Queens Drug Rehabilitation Clinic Fined
This article is from the archive of The New York Sun before the launch of its new website in 2022. The Sun has neither altered nor updated such articles but will seek to correct any errors, mis-categorizations or other problems introduced during transfer.
A Queens drug rehabilitation clinic was fined $16.5 million for cheating the state’s Medicaid system, Governor Pataki’s office said yesterday. The fine is the biggest ever by the state Medicaid Inspector General and the Office of Alcoholism and Substance Abuse Services.
Mr. Pataki’s office also said it was stopping another $30 million in payments to Community Related Services Inc.,a provider of outpatient treatment.
The state charged the business with more than 45 regulatory violations and 25 cases of Medicaid fraud, waste and abuse over a number of years. OASAS will revoke the clinic’s operating certificate.
Fraud in the state’s $44.5 billion health care program for the poor costs taxpayers perhaps billions of dollars a year, according to state officials, though the state has no reliable estimate.
Investigators found CRS patients on average made 152 visits to the clinic a year, compared with the average 34.4 visits for patients going to other clinics in the OASAS system. Many of the patients “have seemingly not had abuse or dependence issues for years,” Mr. Pataki’s office said.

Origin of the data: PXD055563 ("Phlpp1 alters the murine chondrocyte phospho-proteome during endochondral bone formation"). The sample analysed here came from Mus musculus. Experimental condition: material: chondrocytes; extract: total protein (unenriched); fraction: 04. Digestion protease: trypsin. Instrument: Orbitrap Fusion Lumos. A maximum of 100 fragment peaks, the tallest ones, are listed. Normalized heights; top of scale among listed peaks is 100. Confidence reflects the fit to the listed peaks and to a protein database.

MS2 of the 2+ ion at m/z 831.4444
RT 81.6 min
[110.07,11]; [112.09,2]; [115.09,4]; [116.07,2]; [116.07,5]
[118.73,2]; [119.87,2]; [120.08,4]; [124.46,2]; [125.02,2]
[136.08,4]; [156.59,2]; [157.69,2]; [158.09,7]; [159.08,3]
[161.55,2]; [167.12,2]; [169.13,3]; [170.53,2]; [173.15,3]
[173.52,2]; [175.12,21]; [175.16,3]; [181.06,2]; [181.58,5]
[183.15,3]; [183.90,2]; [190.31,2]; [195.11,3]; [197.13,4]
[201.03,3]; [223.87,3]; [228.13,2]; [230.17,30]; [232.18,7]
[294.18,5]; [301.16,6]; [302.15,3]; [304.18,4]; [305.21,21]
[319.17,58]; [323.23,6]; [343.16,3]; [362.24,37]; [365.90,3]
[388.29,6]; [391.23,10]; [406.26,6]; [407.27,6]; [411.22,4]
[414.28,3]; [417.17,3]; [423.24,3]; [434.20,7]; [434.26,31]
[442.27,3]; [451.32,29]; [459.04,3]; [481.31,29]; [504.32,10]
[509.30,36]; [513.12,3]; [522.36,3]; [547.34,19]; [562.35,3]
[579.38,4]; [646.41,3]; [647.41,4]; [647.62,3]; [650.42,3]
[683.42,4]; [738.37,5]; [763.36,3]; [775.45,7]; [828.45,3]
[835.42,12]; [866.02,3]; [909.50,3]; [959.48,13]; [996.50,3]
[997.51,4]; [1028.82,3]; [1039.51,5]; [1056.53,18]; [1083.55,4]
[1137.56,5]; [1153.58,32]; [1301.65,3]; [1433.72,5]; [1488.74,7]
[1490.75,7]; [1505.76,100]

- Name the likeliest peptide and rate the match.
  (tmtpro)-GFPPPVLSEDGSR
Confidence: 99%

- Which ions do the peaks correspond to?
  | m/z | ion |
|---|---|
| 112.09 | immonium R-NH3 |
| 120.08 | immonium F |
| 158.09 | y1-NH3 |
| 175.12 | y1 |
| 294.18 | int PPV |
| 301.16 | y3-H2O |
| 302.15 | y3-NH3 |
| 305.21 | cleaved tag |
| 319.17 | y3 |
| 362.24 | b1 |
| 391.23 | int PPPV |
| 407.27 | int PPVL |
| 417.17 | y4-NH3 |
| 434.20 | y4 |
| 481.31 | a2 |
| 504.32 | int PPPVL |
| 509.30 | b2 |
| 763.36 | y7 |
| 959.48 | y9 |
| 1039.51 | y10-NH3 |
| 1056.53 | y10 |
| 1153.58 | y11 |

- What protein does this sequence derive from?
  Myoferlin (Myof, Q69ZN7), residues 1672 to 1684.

CRS patients tended to stay in the clinic for more than 20 months on average. The statewide average length of treatment is 3.7 months.
The clinic was targeted after a computer search picked up suspicious Medicaid billing patterns.
“CRS was cheating the state’s Medicaid program at the expense of patient care — an abhorrent practice — and a practice that will come to an end thanks to this enforcement action,” Mr. Pataki said.
Clinic managers did not return a call for comment.
In June, a federal review concluded that the Pataki administration has not done enough to fight Medicaid fraud and waste, with too many staff cuts and too little enforcement.
Responsibility for policing Medicaid is shared by the state Department of Health and the attorney general’s office.
State officials said the reviewers overemphasized specific parts of their program but lost sight of the big picture, which they said shows significant improvement.